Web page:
But the truth is, abundant life means experiencing the vast range of human emotions, both positive and negative. Abundant life means experiencing the sin and the goodness that people are capable of doing to one another. Abundant life is not a promise that life will be easy; it is the promise that life will be complete in its fullness. This means living in the peaks and the valleys; it means experiencing the ups and the downs. It means doing right and wrong.

What Jesus promises us is a life that is dynamic and complex, and the assurance that God the Shepherd will be with us through it all, calling us by name and leading us to safe pasture.

Part of what we must do on our spiritual journeys is learn to embrace that which plagues us. By embrace I don’t mean that we have to like our trials and tribulations, but that we must let them be a part of our life, that we must go through them just like we go through the celebratory times and the blessings.

Part of the reason that embracing is so important is because what you resist persists. If you resist the ongoing argument you are having with a member of your family, the argument persists. In fact, resistance fuels the flame. If you resist and deny your declining health, it won’t go away, it will persist. The best way to help yourself is to embrace yourself and what you are going through.

There is something called a mountain meditation. And in this meditation you are the mountain, and no matter what happens on the mountain, you stand firm. Imagine yourself as a mountain now.

Some days, the sun shines brightly overhead, and you feel its warmth and bask in its light. Other days, the sun is too hot, and it scorches the earth and rock.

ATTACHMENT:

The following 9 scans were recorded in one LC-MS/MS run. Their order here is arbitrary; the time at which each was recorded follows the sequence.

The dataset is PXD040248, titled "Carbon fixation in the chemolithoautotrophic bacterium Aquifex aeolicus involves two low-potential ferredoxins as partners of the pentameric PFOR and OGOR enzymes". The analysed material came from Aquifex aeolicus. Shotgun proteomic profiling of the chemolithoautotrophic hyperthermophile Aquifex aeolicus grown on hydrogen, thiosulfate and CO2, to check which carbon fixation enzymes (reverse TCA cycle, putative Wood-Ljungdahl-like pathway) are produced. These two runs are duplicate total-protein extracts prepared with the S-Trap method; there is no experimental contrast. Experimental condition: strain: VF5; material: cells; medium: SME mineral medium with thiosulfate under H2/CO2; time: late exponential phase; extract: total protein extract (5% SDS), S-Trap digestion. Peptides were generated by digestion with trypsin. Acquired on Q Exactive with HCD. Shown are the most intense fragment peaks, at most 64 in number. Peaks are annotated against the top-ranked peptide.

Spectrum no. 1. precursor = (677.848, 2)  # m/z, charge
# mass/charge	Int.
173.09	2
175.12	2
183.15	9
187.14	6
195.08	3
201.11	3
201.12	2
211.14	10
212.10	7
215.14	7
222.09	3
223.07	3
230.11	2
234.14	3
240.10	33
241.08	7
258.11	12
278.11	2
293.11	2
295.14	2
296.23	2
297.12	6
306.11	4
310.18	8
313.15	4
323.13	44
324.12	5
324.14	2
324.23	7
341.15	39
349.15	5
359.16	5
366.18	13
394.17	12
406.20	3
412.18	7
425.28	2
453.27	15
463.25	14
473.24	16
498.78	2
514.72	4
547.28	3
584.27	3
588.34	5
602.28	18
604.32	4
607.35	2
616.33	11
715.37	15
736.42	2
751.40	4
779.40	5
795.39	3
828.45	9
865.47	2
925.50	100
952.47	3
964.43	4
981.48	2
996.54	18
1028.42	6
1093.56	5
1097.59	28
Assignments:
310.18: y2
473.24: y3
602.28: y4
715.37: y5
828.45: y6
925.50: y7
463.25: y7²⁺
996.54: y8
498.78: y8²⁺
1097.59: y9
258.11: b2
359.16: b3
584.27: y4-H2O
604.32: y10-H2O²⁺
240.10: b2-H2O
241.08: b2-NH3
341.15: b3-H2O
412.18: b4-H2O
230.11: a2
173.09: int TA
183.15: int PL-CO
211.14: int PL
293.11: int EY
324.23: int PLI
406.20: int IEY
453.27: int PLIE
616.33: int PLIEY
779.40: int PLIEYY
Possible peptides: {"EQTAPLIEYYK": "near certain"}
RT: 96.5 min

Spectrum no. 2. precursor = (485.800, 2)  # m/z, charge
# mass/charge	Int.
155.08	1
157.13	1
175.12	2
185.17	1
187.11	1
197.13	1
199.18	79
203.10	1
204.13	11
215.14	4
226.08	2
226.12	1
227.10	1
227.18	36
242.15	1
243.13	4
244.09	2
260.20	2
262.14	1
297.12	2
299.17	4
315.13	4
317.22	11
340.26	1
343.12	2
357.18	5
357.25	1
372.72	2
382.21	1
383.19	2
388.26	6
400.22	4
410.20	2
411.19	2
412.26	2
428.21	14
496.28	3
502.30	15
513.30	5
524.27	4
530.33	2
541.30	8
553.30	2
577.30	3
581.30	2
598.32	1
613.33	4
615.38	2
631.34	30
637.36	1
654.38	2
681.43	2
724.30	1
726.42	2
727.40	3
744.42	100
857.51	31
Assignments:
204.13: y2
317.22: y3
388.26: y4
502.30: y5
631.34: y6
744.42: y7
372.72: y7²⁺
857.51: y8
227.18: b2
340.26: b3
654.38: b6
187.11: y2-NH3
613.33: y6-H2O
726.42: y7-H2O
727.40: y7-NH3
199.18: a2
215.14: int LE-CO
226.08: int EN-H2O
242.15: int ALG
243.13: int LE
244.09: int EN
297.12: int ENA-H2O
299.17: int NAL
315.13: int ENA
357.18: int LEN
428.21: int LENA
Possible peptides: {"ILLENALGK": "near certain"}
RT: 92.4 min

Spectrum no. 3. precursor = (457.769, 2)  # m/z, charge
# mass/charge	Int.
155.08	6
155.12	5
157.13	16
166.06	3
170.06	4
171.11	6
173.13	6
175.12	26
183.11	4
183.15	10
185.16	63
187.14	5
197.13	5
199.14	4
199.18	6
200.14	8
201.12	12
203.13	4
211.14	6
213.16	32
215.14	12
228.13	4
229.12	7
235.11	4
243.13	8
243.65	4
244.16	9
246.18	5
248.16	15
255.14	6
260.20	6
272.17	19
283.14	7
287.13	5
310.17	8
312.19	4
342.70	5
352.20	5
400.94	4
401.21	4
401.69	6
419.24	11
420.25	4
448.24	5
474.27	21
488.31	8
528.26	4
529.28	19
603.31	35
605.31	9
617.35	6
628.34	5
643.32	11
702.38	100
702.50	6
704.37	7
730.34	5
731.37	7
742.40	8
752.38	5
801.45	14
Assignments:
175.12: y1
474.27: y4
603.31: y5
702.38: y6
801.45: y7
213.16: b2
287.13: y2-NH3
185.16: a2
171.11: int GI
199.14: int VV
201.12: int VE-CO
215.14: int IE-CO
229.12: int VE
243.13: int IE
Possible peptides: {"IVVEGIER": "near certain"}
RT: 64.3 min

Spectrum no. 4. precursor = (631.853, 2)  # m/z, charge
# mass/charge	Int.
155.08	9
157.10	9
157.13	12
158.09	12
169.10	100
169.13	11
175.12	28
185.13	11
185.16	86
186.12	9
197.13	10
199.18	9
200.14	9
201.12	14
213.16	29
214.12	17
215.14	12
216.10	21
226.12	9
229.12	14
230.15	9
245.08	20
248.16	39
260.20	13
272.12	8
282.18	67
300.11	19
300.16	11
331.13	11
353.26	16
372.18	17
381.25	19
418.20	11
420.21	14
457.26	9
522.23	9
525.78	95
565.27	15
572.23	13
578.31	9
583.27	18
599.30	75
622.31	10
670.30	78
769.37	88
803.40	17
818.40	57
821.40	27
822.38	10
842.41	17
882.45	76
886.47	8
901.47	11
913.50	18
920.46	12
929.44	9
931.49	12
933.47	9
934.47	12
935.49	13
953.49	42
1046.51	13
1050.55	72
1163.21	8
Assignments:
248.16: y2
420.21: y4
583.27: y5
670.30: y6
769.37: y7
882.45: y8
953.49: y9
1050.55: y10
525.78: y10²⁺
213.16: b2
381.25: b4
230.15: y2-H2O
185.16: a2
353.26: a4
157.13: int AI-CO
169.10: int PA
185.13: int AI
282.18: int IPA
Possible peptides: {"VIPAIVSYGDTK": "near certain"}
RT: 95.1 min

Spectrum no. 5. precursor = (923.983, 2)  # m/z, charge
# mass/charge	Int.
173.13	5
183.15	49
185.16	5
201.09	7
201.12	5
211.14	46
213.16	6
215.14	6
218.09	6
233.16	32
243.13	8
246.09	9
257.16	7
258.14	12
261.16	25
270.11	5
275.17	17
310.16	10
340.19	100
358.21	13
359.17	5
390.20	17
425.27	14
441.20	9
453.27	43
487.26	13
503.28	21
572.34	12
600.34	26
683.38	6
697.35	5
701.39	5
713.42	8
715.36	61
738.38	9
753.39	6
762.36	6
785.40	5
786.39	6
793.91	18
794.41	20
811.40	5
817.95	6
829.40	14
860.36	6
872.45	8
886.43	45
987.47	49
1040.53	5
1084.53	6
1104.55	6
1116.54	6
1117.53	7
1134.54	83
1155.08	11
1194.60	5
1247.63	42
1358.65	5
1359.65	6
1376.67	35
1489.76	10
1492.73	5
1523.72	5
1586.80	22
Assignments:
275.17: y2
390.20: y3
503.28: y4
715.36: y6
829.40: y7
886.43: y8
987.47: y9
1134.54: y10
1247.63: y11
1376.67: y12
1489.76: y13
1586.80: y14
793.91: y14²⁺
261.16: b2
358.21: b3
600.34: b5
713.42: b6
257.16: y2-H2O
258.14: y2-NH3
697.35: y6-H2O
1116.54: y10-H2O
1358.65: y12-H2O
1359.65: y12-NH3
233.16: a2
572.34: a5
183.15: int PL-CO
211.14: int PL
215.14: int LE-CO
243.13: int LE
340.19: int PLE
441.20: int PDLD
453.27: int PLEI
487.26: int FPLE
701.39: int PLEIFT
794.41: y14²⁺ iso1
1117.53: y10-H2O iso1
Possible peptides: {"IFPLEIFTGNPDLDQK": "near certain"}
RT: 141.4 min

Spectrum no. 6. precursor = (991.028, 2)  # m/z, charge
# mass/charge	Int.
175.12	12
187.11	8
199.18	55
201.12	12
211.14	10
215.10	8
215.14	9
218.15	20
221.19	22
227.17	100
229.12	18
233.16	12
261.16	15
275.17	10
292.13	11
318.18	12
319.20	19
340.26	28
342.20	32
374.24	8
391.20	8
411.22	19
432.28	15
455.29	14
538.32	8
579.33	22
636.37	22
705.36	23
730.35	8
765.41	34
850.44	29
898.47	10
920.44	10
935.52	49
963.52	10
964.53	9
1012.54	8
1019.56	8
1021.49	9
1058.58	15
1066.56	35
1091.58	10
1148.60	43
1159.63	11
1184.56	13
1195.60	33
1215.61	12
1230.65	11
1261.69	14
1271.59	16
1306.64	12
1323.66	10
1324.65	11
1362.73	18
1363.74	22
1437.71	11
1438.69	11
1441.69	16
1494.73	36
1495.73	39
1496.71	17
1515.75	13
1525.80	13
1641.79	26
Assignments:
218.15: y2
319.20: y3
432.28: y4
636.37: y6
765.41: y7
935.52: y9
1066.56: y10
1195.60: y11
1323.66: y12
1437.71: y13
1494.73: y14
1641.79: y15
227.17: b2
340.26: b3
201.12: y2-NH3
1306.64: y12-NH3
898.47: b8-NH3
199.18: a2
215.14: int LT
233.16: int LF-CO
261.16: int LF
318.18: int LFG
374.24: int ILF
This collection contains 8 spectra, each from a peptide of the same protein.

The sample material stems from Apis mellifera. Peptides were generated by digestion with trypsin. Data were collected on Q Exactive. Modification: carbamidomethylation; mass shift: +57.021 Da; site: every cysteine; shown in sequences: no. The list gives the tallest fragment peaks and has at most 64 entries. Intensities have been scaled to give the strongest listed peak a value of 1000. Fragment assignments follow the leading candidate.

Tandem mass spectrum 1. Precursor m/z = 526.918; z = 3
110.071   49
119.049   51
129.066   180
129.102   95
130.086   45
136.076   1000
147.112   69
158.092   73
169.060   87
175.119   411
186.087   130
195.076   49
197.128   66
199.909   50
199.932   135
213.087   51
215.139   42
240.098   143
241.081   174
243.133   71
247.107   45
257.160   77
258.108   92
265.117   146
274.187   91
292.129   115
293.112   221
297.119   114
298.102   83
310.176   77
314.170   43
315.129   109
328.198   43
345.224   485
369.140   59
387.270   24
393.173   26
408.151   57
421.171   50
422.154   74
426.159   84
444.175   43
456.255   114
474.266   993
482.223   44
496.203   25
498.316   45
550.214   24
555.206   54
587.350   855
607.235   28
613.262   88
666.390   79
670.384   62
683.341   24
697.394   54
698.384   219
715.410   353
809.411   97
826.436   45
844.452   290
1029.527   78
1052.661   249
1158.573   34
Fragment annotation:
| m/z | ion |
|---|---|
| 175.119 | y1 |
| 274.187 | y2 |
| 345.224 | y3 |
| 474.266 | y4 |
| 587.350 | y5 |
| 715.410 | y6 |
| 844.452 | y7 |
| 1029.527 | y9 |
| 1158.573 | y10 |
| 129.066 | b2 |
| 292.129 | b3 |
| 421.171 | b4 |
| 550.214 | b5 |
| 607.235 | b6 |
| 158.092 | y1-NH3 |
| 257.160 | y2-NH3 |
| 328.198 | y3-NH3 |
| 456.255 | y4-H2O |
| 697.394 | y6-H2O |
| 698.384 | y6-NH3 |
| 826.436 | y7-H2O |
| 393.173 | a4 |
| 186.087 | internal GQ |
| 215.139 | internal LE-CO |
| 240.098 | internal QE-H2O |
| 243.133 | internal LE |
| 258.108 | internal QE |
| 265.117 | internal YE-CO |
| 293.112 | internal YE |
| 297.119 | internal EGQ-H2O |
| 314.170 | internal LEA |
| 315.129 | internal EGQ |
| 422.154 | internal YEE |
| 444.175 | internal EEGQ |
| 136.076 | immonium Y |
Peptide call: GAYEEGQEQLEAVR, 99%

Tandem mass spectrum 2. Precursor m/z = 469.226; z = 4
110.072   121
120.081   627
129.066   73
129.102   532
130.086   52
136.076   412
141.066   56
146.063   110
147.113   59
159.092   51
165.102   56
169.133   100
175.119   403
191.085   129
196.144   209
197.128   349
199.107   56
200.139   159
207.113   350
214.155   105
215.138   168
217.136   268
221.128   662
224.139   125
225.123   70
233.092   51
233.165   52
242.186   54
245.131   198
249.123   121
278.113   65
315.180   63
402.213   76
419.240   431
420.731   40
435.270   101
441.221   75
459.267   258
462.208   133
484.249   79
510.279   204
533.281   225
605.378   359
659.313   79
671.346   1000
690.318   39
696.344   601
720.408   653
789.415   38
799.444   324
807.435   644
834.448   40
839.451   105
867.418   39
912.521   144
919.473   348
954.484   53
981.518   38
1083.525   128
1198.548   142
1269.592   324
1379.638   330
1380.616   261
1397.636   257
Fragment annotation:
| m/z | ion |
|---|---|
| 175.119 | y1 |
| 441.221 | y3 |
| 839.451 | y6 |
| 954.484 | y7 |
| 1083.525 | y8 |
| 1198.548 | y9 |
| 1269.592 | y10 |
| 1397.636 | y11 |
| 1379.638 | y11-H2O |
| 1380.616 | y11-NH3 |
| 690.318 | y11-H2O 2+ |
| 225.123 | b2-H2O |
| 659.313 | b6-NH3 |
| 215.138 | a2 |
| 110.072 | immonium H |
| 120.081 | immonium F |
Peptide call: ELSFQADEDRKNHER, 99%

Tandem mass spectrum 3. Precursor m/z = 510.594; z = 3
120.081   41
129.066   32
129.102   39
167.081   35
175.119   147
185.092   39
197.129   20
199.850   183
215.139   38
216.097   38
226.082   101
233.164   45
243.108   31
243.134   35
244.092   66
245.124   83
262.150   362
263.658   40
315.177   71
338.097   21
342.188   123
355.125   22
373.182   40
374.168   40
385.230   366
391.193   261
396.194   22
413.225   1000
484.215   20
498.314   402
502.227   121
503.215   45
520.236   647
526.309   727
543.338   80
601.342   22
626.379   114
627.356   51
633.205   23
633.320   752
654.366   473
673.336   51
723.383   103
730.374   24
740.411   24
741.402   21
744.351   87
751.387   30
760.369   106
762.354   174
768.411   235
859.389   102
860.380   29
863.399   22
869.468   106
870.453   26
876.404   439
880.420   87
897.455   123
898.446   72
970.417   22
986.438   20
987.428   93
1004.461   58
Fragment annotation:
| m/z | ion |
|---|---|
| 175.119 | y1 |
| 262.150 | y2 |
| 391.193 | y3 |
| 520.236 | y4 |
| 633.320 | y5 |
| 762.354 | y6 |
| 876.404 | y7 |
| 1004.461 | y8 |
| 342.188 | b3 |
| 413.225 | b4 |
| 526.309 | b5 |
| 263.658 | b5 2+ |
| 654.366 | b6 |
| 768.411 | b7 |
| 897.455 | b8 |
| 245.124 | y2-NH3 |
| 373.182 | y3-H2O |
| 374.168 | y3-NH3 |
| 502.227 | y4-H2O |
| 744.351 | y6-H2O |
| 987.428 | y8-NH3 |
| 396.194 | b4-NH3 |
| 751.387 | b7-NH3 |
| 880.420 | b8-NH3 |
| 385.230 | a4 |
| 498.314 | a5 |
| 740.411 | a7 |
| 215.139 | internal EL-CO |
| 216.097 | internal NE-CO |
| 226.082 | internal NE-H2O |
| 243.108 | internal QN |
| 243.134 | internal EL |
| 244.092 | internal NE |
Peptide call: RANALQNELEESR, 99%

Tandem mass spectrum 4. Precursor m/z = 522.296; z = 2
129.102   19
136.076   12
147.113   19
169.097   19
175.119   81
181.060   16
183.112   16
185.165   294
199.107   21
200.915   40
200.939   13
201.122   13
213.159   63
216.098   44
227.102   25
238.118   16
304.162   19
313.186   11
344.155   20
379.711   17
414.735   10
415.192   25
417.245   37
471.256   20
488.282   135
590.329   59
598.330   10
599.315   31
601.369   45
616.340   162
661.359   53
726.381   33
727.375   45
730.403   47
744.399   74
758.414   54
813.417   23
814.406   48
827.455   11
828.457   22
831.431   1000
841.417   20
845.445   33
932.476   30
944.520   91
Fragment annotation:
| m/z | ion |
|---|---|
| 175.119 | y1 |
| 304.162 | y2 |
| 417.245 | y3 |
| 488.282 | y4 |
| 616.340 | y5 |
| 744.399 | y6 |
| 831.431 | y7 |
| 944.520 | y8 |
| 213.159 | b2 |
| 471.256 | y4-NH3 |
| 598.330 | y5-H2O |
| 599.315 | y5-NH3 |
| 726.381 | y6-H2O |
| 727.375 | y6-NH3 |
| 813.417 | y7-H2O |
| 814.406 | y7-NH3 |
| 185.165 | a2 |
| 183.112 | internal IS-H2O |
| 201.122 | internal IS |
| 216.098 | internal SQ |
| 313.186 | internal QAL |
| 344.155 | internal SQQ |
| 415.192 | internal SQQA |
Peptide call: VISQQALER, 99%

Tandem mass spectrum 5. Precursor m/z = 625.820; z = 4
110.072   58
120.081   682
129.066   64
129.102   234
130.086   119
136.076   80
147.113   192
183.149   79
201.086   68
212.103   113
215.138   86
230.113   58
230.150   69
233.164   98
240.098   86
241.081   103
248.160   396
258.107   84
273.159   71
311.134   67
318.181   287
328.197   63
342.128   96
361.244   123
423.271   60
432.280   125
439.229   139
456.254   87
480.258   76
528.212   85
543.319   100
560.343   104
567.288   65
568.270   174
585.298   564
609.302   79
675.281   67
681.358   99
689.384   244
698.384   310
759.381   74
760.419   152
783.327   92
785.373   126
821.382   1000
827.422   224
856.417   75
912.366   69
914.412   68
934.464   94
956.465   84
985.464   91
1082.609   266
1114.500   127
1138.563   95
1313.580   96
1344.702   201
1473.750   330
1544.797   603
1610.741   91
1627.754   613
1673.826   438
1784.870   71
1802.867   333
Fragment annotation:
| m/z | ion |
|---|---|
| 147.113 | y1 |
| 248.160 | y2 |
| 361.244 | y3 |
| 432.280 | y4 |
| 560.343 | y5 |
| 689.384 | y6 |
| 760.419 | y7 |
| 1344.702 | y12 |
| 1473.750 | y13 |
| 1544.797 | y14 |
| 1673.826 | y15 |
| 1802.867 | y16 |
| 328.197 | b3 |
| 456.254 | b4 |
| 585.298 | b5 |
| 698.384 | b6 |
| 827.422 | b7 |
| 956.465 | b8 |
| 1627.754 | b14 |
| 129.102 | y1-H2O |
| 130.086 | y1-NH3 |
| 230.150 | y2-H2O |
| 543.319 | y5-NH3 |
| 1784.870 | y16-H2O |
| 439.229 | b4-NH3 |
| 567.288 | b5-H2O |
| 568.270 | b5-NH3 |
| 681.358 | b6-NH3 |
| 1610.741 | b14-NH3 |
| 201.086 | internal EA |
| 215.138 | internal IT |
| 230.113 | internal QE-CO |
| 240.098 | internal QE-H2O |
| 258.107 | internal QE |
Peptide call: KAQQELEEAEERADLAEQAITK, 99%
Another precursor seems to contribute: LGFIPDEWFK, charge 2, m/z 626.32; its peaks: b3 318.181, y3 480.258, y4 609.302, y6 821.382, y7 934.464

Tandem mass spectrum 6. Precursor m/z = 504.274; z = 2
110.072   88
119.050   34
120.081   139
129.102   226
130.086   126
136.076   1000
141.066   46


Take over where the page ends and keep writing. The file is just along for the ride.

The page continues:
Some days, the sun is hidden from the mountain by the clouds, and it feels so cold that you shiver. On these days, the wind is like a whip against your skin, and the storm tares up the trees that rest in your soil. Debris blows across the mountain.

Other days, the heavens open up and rain falls gently to the earth providing it with much needed water. Or snow falls from heaven and covers you in a gentle blanket of white, that though it is cold, there is no harm to you for you are covered as if by a down comforter.

This meditation is to help you understand that you are the mountain, firm and resilient. You are not the elements, which change beyond your control. The elements swirl around you and sometimes they make life pleasant and good, but at other times, they make life miserable and bad. Through all of this, you, the mountain, stand honorable and true.

The elements are like the changing circumstances of our lives, but we, in our souls, are steadfast and firm like the mountain.

Life is not just falling in love. It is also falling out of love. Life is not just landing a job. It is also leaving a job. Life is not just rejoicing in your child’s achievements. It is also staying up at night worrying about their wellbeing. But this is what Jesus offers to us as the full path to life. It is the noble path.

Don’t be afraid to walk it. Do not resist it. Simply stand firm and remember, you are the mountain.